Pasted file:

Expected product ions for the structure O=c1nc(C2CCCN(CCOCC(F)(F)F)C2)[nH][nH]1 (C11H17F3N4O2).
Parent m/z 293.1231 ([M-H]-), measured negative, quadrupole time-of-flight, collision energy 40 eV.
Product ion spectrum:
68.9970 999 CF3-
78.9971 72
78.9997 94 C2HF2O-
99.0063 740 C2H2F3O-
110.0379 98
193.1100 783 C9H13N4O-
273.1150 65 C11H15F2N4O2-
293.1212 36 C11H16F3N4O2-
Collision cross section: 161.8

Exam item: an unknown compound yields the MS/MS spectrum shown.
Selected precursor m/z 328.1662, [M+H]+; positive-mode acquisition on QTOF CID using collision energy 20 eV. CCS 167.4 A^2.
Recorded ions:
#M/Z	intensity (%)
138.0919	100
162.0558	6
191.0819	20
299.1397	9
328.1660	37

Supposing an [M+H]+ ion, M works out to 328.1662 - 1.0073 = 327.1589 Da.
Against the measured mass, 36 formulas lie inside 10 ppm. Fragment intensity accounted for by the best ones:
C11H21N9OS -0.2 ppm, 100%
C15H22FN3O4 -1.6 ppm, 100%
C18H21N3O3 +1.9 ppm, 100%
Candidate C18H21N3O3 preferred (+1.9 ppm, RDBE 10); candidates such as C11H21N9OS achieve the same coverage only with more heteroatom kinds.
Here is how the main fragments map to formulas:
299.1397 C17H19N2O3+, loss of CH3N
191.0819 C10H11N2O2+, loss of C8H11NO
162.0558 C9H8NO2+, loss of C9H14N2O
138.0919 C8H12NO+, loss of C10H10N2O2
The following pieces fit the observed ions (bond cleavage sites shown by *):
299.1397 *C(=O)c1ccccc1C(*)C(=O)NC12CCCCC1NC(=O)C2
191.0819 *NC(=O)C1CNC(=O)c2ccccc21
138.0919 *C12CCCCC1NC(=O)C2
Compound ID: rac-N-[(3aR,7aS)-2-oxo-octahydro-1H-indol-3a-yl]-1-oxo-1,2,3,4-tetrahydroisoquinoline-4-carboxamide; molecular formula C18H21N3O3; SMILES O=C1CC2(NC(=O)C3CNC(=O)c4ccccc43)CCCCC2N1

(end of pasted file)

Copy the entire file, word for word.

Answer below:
Expected product ions for the structure O=c1nc(C2CCCN(CCOCC(F)(F)F)C2)[nH][nH]1 (C11H17F3N4O2).
Parent m/z 293.1231 ([M-H]-), measured negative, quadrupole time-of-flight, collision energy 40 eV.
Product ion spectrum:
68.9970 999 CF3-
78.9971 72
78.9997 94 C2HF2O-
99.0063 740 C2H2F3O-
110.0379 98
193.1100 783 C9H13N4O-
273.1150 65 C11H15F2N4O2-
293.1212 36 C11H16F3N4O2-
Collision cross section: 161.8

Exam item: an unknown compound yields the MS/MS spectrum shown.
Selected precursor m/z 328.1662, [M+H]+; positive-mode acquisition on QTOF CID using collision energy 20 eV. CCS 167.4 A^2.
Recorded ions:
#M/Z	intensity (%)
138.0919	100
162.0558	6
191.0819	20
299.1397	9
328.1660	37

Supposing an [M+H]+ ion, M works out to 328.1662 - 1.0073 = 327.1589 Da.
Against the measured mass, 36 formulas lie inside 10 ppm. Fragment intensity accounted for by the best ones:
C11H21N9OS -0.2 ppm, 100%
C15H22FN3O4 -1.6 ppm, 100%
C18H21N3O3 +1.9 ppm, 100%
Candidate C18H21N3O3 preferred (+1.9 ppm, RDBE 10); candidates such as C11H21N9OS achieve the same coverage only with more heteroatom kinds.
Here is how the main fragments map to formulas:
299.1397 C17H19N2O3+, loss of CH3N
191.0819 C10H11N2O2+, loss of C8H11NO
162.0558 C9H8NO2+, loss of C9H14N2O
138.0919 C8H12NO+, loss of C10H10N2O2
The following pieces fit the observed ions (bond cleavage sites shown by *):
299.1397 *C(=O)c1ccccc1C(*)C(=O)NC12CCCCC1NC(=O)C2
191.0819 *NC(=O)C1CNC(=O)c2ccccc21
138.0919 *C12CCCCC1NC(=O)C2
Compound ID: rac-N-[(3aR,7aS)-2-oxo-octahydro-1H-indol-3a-yl]-1-oxo-1,2,3,4-tetrahydroisoquinoline-4-carboxamide; molecular formula C18H21N3O3; SMILES O=C1CC2(NC(=O)C3CNC(=O)c4ccccc43)CCCCC2N1